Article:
When horses are down for the night, it’s time to write

LOUGHEED, Alta. — Killarney Sheffield’s affinity for animals is evident within the pages of the 23 books she has written and published since 2010 with independent and small publishing houses.

“My books are light on romance and more on adventure, intrigue and personal growth,” Sheffield said about titles such as Love’s Magic, Stand and Deliver Your Heart and The Emperor’s Concubine.

She always loved books but disliked school, where bullying was commonplace.

“I hated school. It was like trying to do the Olympics. Math, science was just like pulling teeth for me. I couldn’t make sense of it,” said Sheffield, whose diagnosis of dyslexia in Grade 12 explained some of her challenges.

Horses, reading and writing were her escape from that world, she said.

“For me, it was an escape from bullying, from my reality because life wasn’t so great getting bullied every day,” said Sheffield.

She was encouraged by an editor to start writing novels after penning an opinion piece on horse slaughter. Sheffield found online support and critique groups and endured numerous rejections from publishers before finding a Canadian publisher. She now works with two publishers.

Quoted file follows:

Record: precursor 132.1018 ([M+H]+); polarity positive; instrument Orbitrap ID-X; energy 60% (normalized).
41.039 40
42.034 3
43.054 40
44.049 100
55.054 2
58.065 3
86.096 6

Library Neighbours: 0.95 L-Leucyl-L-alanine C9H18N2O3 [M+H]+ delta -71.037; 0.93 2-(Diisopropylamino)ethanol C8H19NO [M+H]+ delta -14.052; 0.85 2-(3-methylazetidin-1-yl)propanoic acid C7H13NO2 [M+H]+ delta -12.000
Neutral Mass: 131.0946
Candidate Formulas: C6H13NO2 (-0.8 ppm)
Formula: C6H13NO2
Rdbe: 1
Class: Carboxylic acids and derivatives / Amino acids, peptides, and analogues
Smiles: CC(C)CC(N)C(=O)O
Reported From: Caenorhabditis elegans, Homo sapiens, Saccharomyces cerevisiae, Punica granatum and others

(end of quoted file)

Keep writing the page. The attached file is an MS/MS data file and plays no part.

She fits in writing on a laptop at the kitchen table when time permits, with winter allowing more time for such pursuits. She has been rewarded with awards and nominations and most recently, interest from a screenwriter in her recent apocalyptic romance.

One of her publishing houses recently sold to Simon and Schuster so Sheffield is hoping that opens up more opportunities, provides more assistance with promoting the books and increases royalties by 20 to 30 percent.

Royalty cheques have grown from as little as $20 every few months to money in the “three figures,” she said.

She does much of her own promotion through blogs, websites and social media, often sharing details of her day-to-day work with horses with her 600 Facebook friends and 2,200 Twitter followers.

“My income is icing on the cake.It’s the extra, it’s certainly not something we could live on. It’s my way of contributing and doing something that makes me happy,” said Sheffield.

“It’s important for farm wives to have a little something of their own.”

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